HMS Volume 2: Number 7 – Mitzvah #7: To Pray to G-d

Halacha L’Moshe MiSinai
Volume 2: Number 7
November 14, 2005
Mitzvah #7: To Pray to G-d

Mitzvah 7
It is a positive commandment to pray every day to G-d.
Hafetz Hayim: Scripture states, “and to serve Him with all your heart.” (Deut. 11:13) What is service of the heart? – Prayer. The commandment is that a person should relate the praises of the Holy One after that he should ask for his needs and after that, he is to give praise and thanks to G-d. It is necessary to pray with the focused attention of the heart; one should turn his heart away from every thought, and she should see himself as though standing before the presence of G-d. He should not produce his prayer like someone who id carrying a burden and throws it down and goes his way. Neither should he pray with a troubled and disturbed mind. It is in force everywhere and at every time, for both men and women.

According to the Hafetz Hayyim, and many other sages, there are three reasons to pray. The first is to accept G-d as the ruler of the universe as well as the sovereign of our life. The second is to be able to ask G-d for that which we need. The third reason is to thank G-d for the many blessings we receive from the Divine hand daily. The three daily prayer services, Shacharit, Mincha and Maariv (Morning, Afternoon and Evening) all contain elements of all three. The Shema is our accepting the sovereignty of G-d, the Amidah is our list of petitions and every blessing we recite is a way of saying thanks for all that G-d does in our life.
Every Sage is also crystal clear that our prayer should not be rote, meaningless or mindless. We need to think about what we are saying and why we are saying it. Prayer is not a burden that we have to bear and we perform grudgingly or when we are distracted. We need to be fully alert to our need to pray, to the words that we pray and to the way in which we say those words. We should consider ourselves as standing face to face with the all-powerful ruler of the universe. That ruler wants to hear from us and we need to speak to G-d. But we cannot be distracted even a little bit lest we show ourselves to be ungrateful and unconcerned. Extending this even further, some sages maintain that EVERY word we speak, even our discussions with our spouse and children, are also words of prayer and we should every moment “Know before Whom we stand” This is not “Big Brother” watching us, nor is it meant to make us guilty or paranoid. It only means that we should consider every moment as if we are standing before G-d and to live our lives accordingly. All that we do is thus a “prayer” to G-d.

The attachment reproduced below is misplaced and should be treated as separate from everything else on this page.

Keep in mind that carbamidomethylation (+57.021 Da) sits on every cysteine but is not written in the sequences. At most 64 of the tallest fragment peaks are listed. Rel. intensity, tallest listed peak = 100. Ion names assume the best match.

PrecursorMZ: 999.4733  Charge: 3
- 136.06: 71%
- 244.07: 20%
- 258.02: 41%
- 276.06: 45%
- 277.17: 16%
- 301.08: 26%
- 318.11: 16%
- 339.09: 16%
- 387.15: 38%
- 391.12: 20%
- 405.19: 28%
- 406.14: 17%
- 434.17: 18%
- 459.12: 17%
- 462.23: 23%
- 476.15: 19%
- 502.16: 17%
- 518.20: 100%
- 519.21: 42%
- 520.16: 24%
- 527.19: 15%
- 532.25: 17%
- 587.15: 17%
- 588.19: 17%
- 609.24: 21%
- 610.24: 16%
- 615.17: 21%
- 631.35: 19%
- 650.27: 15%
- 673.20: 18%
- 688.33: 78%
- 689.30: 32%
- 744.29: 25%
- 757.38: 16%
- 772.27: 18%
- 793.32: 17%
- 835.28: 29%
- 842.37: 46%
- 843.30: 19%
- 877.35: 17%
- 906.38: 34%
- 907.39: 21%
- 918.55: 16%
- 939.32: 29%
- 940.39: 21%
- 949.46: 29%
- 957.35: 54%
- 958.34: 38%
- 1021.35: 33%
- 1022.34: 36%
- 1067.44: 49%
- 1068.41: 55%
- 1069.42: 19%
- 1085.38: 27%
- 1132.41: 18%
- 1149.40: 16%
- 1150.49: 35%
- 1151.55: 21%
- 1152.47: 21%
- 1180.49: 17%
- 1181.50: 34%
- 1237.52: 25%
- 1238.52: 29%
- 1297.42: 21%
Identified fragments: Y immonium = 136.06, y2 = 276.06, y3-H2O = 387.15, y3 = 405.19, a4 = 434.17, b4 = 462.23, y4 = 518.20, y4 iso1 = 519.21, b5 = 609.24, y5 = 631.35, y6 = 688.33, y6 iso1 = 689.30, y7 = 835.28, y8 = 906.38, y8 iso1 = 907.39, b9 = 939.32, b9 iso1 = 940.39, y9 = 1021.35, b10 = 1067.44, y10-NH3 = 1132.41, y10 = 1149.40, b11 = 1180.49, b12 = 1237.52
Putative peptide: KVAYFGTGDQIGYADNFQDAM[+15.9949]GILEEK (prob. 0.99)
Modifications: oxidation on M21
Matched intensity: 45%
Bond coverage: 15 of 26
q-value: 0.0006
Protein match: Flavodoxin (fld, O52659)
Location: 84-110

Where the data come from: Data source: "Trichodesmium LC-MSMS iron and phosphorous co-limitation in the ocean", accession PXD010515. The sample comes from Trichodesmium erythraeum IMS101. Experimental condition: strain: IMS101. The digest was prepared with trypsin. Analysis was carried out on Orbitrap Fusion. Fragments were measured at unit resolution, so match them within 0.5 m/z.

This does not mean that we cannot be angry, hurt or disappointed with G-d. We are expected to open our hearts to G-d and pour the pain in our soul into the conversation. Just as we eat when we are hungry, we pray when we are angry, hurt or disappointed. We can yell at G-d if we feel the need to yell. And if life is frustrating or disappointing we can vent our frustration or disappointment to G-d. G-d has big shoulders and can handle our “complaints”
We must also be very careful to thank G-d for the blessings of life, love and health that rain down upon us at every moment. We cannot take such blessings for granted and we must not take G-d for granted in our life. Gratitude is one of the highest forms of prayer and it is suggested that we recite 100 blessings a day. Since each blessing is a way of thanking G-d, it implies that we have no less than 100 reasons to thank G-d daily.
I do not know what G-d gets from our prayers, but I know for certain that prayer can change the way we see our lives and the way we live each day. Don’t say, “I will pray when I have time.” Rather pray first and all the other parts of our life will reap the benefits.

Next week: Mitzvot 8 and 9: To Wear Tephillin

Brenda Horowitz asks: (Concerning Mitzvah 6, emulating G-d) How does this idea mesh with the story of Zusya: “G-d will not ask why I was not as great as Moshe; He will ask why I was not as great as Zusya!” That is, does G-d judge us by how closely we can emulate Him, or by how much we live up to our own potential? (Or are those two things the same?)I reply: The two are really the same. The Sages are quick to point out that one cannot fully replicate all that G-d does in the world. G-d is, after all G-d, and we are only human. We can, at best, only emulate G-d when G-d is “emulating” human beings. If it is good enough for G-d to take the time to do, we should be doing it too. But this implies that we can only do this to the best of our abilities. If we are sick, we may not be able to visit others who are sick. If we are disabled, we may not be able to help bury the dead. G-d will not hold us to account for the things we were not able to do, only for the things we COULD do but did not.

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